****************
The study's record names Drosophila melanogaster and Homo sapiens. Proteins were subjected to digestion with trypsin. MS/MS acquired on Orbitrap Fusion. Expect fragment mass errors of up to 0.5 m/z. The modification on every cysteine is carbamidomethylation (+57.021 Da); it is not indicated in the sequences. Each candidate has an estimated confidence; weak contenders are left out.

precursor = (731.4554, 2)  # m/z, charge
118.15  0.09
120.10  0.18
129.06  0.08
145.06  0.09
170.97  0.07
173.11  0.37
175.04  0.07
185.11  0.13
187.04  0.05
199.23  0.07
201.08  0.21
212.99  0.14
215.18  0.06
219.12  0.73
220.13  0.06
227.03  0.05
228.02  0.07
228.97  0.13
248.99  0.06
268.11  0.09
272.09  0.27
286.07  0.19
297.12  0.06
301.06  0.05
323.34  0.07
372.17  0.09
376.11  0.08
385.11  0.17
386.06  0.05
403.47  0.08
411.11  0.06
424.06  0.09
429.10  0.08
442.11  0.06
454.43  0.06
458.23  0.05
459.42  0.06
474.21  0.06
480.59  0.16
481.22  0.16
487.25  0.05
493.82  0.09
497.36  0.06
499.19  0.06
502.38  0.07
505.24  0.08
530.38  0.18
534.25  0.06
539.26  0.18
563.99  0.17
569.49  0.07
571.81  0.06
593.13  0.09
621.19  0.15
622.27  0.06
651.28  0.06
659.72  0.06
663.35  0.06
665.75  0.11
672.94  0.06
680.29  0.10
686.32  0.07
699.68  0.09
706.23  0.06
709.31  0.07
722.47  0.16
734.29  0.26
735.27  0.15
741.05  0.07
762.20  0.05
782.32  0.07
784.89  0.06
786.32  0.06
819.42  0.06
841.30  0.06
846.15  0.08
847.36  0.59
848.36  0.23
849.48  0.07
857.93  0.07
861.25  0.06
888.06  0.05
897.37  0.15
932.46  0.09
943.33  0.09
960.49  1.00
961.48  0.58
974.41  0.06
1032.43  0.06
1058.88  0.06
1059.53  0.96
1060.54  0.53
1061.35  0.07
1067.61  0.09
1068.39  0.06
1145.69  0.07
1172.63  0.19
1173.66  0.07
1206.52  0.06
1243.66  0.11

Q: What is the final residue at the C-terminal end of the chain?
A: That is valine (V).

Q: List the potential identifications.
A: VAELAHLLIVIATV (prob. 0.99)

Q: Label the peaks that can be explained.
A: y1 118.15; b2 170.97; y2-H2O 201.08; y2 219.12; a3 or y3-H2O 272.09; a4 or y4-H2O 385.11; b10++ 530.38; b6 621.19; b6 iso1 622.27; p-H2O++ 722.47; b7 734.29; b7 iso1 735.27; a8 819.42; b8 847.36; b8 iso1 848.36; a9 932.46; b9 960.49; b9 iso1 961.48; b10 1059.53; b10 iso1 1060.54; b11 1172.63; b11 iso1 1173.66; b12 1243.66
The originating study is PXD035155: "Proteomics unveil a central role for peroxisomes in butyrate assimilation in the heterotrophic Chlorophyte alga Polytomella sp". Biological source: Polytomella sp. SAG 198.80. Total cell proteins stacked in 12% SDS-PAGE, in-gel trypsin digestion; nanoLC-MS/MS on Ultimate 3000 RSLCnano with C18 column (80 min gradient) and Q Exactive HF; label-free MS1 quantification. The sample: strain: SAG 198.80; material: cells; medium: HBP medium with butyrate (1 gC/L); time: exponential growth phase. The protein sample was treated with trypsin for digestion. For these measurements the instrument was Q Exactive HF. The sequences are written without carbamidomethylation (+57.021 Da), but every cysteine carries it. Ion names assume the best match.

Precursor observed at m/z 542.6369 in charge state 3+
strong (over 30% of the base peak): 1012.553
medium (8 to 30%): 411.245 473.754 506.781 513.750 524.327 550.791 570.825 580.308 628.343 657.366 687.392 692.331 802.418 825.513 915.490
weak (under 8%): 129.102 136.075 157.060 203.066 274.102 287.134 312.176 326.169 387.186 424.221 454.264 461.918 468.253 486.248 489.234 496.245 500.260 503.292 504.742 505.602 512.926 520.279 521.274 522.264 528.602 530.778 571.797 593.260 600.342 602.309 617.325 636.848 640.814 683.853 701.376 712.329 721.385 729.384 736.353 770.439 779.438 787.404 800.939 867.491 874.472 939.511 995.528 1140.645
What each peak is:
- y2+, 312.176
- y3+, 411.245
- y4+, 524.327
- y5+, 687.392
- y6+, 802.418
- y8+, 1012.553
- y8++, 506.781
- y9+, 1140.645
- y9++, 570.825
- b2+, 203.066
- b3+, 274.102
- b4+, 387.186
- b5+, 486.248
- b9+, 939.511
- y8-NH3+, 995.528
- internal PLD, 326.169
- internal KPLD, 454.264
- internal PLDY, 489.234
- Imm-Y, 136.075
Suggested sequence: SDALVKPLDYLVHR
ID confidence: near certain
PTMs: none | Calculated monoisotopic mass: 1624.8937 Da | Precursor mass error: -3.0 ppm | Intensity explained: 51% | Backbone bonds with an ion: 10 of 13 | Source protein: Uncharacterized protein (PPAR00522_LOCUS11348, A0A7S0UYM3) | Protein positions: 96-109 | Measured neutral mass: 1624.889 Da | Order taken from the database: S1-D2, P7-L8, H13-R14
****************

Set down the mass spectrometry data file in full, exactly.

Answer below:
The study's record names Drosophila melanogaster and Homo sapiens. Proteins were subjected to digestion with trypsin. MS/MS acquired on Orbitrap Fusion. Expect fragment mass errors of up to 0.5 m/z. The modification on every cysteine is carbamidomethylation (+57.021 Da); it is not indicated in the sequences. Each candidate has an estimated confidence; weak contenders are left out.

precursor = (731.4554, 2)  # m/z, charge
118.15  0.09
120.10  0.18
129.06  0.08
145.06  0.09
170.97  0.07
173.11  0.37
175.04  0.07
185.11  0.13
187.04  0.05
199.23  0.07
201.08  0.21
212.99  0.14
215.18  0.06
219.12  0.73
220.13  0.06
227.03  0.05
228.02  0.07
228.97  0.13
248.99  0.06
268.11  0.09
272.09  0.27
286.07  0.19
297.12  0.06
301.06  0.05
323.34  0.07
372.17  0.09
376.11  0.08
385.11  0.17
386.06  0.05
403.47  0.08
411.11  0.06
424.06  0.09
429.10  0.08
442.11  0.06
454.43  0.06
458.23  0.05
459.42  0.06
474.21  0.06
480.59  0.16
481.22  0.16
487.25  0.05
493.82  0.09
497.36  0.06
499.19  0.06
502.38  0.07
505.24  0.08
530.38  0.18
534.25  0.06
539.26  0.18
563.99  0.17
569.49  0.07
571.81  0.06
593.13  0.09
621.19  0.15
622.27  0.06
651.28  0.06
659.72  0.06
663.35  0.06
665.75  0.11
672.94  0.06
680.29  0.10
686.32  0.07
699.68  0.09
706.23  0.06
709.31  0.07
722.47  0.16
734.29  0.26
735.27  0.15
741.05  0.07
762.20  0.05
782.32  0.07
784.89  0.06
786.32  0.06
819.42  0.06
841.30  0.06
846.15  0.08
847.36  0.59
848.36  0.23
849.48  0.07
857.93  0.07
861.25  0.06
888.06  0.05
897.37  0.15
932.46  0.09
943.33  0.09
960.49  1.00
961.48  0.58
974.41  0.06
1032.43  0.06
1058.88  0.06
1059.53  0.96
1060.54  0.53
1061.35  0.07
1067.61  0.09
1068.39  0.06
1145.69  0.07
1172.63  0.19
1173.66  0.07
1206.52  0.06
1243.66  0.11

Q: What is the final residue at the C-terminal end of the chain?
A: That is valine (V).

Q: List the potential identifications.
A: VAELAHLLIVIATV (prob. 0.99)

Q: Label the peaks that can be explained.
A: y1 118.15; b2 170.97; y2-H2O 201.08; y2 219.12; a3 or y3-H2O 272.09; a4 or y4-H2O 385.11; b10++ 530.38; b6 621.19; b6 iso1 622.27; p-H2O++ 722.47; b7 734.29; b7 iso1 735.27; a8 819.42; b8 847.36; b8 iso1 848.36; a9 932.46; b9 960.49; b9 iso1 961.48; b10 1059.53; b10 iso1 1060.54; b11 1172.63; b11 iso1 1173.66; b12 1243.66
The originating study is PXD035155: "Proteomics unveil a central role for peroxisomes in butyrate assimilation in the heterotrophic Chlorophyte alga Polytomella sp". Biological source: Polytomella sp. SAG 198.80. Total cell proteins stacked in 12% SDS-PAGE, in-gel trypsin digestion; nanoLC-MS/MS on Ultimate 3000 RSLCnano with C18 column (80 min gradient) and Q Exactive HF; label-free MS1 quantification. The sample: strain: SAG 198.80; material: cells; medium: HBP medium with butyrate (1 gC/L); time: exponential growth phase. The protein sample was treated with trypsin for digestion. For these measurements the instrument was Q Exactive HF. The sequences are written without carbamidomethylation (+57.021 Da), but every cysteine carries it. Ion names assume the best match.

Precursor observed at m/z 542.6369 in charge state 3+
strong (over 30% of the base peak): 1012.553
medium (8 to 30%): 411.245 473.754 506.781 513.750 524.327 550.791 570.825 580.308 628.343 657.366 687.392 692.331 802.418 825.513 915.490
weak (under 8%): 129.102 136.075 157.060 203.066 274.102 287.134 312.176 326.169 387.186 424.221 454.264 461.918 468.253 486.248 489.234 496.245 500.260 503.292 504.742 505.602 512.926 520.279 521.274 522.264 528.602 530.778 571.797 593.260 600.342 602.309 617.325 636.848 640.814 683.853 701.376 712.329 721.385 729.384 736.353 770.439 779.438 787.404 800.939 867.491 874.472 939.511 995.528 1140.645
What each peak is:
- y2+, 312.176
- y3+, 411.245
- y4+, 524.327
- y5+, 687.392
- y6+, 802.418
- y8+, 1012.553
- y8++, 506.781
- y9+, 1140.645
- y9++, 570.825
- b2+, 203.066
- b3+, 274.102
- b4+, 387.186
- b5+, 486.248
- b9+, 939.511
- y8-NH3+, 995.528
- internal PLD, 326.169
- internal KPLD, 454.264
- internal PLDY, 489.234
- Imm-Y, 136.075
Suggested sequence: SDALVKPLDYLVHR
ID confidence: near certain
PTMs: none | Calculated monoisotopic mass: 1624.8937 Da | Precursor mass error: -3.0 ppm | Intensity explained: 51% | Backbone bonds with an ion: 10 of 13 | Source protein: Uncharacterized protein (PPAR00522_LOCUS11348, A0A7S0UYM3) | Protein positions: 96-109 | Measured neutral mass: 1624.889 Da | Order taken from the database: S1-D2, P7-L8, H13-R14